FIDESZ Intimidator: Hungary passes ad tax bill

Autocratic government imposes high taxes on media:

Hungary's FIDESZ  passes ad tax bill:

"Hungary passes ad tax bill

The Hungarian parliament has given the go-ahead to a controversial advertising tax that has been widely criticised by the country’s media industry and led to public protests.

BBJ reports that the tax bill was approved in a fast-track procedure, which limits debating time, with 144 votes in favour and 30 against.

However, a late amendment said that this year’s tax bill could be reduced by 50% for media companies reporting losses from earlier years.

This, argue critics, favours the national commercial broadcaster TV2, which they argue supports the ruling party Fidesz.

The new graduated tax will come into effect in 31 days and require media companies making between HUF500 million (€1.64 million) and HUF5 billion pay 1% of their tax revenue in tax.

However, those in the highest bracket, making HUD20 billion in revenue, will have to pay 40% in tax.

The new tax will have a particularly strong impact on RTL Klub, the country’s leading broadcaster.



Chris Dziadul Reports: Hungarian headache

These are deeply troubling times for Hungary’s TV industry.

As we settle down to enjoy the fantastic spectacle that is the World Cup, and prepare for our well-earned summer holidays, a serious situation is developing in the heart of Europe.

It’s been quite obvious to me for a long time that something’s not quite right in Hungary. Without wishing to make a political point, it appears the media has come under serious and sustained attack by the authorities.    

The latest manifestation of this is a new advertising tax, which we at Broadband TV News first reported on only a few days ago but have now learned has been rushed through parliament.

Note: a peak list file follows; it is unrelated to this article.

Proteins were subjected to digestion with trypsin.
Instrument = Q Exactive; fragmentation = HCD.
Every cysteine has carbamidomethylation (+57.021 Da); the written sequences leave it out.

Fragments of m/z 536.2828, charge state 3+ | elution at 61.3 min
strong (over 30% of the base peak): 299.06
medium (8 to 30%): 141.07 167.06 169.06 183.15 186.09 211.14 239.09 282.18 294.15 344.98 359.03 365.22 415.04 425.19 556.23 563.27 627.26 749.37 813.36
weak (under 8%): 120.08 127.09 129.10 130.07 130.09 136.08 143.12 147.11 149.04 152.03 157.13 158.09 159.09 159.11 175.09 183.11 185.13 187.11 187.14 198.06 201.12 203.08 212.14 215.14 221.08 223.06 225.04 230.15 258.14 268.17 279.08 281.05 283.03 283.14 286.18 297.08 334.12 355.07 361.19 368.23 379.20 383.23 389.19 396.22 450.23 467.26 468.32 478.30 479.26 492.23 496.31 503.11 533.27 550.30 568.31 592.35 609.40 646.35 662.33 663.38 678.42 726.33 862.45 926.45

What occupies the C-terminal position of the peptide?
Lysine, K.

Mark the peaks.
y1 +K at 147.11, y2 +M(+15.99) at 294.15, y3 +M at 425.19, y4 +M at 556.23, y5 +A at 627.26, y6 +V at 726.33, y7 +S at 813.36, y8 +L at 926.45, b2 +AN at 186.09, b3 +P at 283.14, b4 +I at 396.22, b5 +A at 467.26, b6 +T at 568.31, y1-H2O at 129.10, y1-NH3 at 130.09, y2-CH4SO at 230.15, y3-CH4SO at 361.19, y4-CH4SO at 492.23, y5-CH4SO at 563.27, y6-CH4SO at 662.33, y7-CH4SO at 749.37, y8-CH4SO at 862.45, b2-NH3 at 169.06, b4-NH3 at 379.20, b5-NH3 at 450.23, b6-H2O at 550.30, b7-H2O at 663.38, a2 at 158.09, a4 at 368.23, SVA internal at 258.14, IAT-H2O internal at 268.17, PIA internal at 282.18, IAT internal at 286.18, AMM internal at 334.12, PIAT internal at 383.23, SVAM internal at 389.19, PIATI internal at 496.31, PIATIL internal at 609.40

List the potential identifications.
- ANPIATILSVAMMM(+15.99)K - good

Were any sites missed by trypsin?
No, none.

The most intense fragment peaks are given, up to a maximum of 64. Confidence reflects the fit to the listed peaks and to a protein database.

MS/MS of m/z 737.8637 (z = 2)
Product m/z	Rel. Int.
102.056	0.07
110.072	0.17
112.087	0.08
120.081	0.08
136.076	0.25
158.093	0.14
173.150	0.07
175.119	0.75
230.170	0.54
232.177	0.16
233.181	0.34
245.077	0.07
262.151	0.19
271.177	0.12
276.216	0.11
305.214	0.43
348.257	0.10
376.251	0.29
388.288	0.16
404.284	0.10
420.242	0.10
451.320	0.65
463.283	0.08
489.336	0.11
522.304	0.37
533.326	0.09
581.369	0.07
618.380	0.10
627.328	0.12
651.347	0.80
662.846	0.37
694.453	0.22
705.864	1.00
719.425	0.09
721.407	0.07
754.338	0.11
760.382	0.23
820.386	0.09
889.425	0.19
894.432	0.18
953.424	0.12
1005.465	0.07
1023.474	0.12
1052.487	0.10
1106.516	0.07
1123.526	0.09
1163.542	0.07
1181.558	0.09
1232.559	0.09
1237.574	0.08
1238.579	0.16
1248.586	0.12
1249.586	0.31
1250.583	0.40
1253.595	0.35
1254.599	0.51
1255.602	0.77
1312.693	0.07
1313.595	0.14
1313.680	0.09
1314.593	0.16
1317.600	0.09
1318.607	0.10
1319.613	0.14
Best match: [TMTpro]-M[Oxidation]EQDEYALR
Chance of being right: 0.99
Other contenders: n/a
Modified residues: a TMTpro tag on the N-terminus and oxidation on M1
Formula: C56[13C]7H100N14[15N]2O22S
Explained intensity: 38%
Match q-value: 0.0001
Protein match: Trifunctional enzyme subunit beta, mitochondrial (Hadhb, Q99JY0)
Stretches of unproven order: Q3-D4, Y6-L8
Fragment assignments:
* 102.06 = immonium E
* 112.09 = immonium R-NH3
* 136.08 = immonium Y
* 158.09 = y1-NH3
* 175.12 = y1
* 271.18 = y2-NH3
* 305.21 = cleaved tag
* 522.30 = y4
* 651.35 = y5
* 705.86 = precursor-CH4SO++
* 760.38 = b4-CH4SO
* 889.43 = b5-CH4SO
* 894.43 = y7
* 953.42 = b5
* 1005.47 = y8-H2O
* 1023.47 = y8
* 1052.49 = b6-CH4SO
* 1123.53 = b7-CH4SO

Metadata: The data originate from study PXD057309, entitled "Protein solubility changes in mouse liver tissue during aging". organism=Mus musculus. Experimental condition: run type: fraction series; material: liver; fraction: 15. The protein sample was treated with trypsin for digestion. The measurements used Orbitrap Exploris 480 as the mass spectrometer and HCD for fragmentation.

When it was first announced, the legislation was strongly criticised by the media industry and in particular RTL Klub, the country’s leading broadcaster. The graduated tax it proposed would have seen the Bertelesmann-backed company have to pay a whopping 40% of its advertising revenue into the government’s coffers.

Now that the law is on the statute book, that is precisely what will happen. And not surprisingly, RTL Klub is understood to have launched what can probably best be described as a vigorous assault on the government through its various media outlets.

At the same time, TV2, its closest competitor and seen as less critical of the government, has apparently been let off the hook in the new legislation by being given a significant tax break.

This situation has not gone unnoticed outside Hungary, with criticism coming from several sources. They include the European Publishers Council (EPC), which has called on the European Commission to challenge the new law, and Association of Commercial Television (ACT), which has condemned the legislation as “disproportionate and counter-productive”.

As an interesting footnote, it has just been reported that a Hungarian law firm has identified a loophole in the legislation that would effectively make service providers not established in Hungary exempt from the tax.

However, the fact remains that these are deeply worrying times in Hungary and we can only hope the situation is positively resolved as soon as possible.

Hungary passes ad tax bill

The Hungarian parliament has given the go-ahead to a controversial advertising tax that has been widely criticized by the country’s media industry and led to public protests. [Read More]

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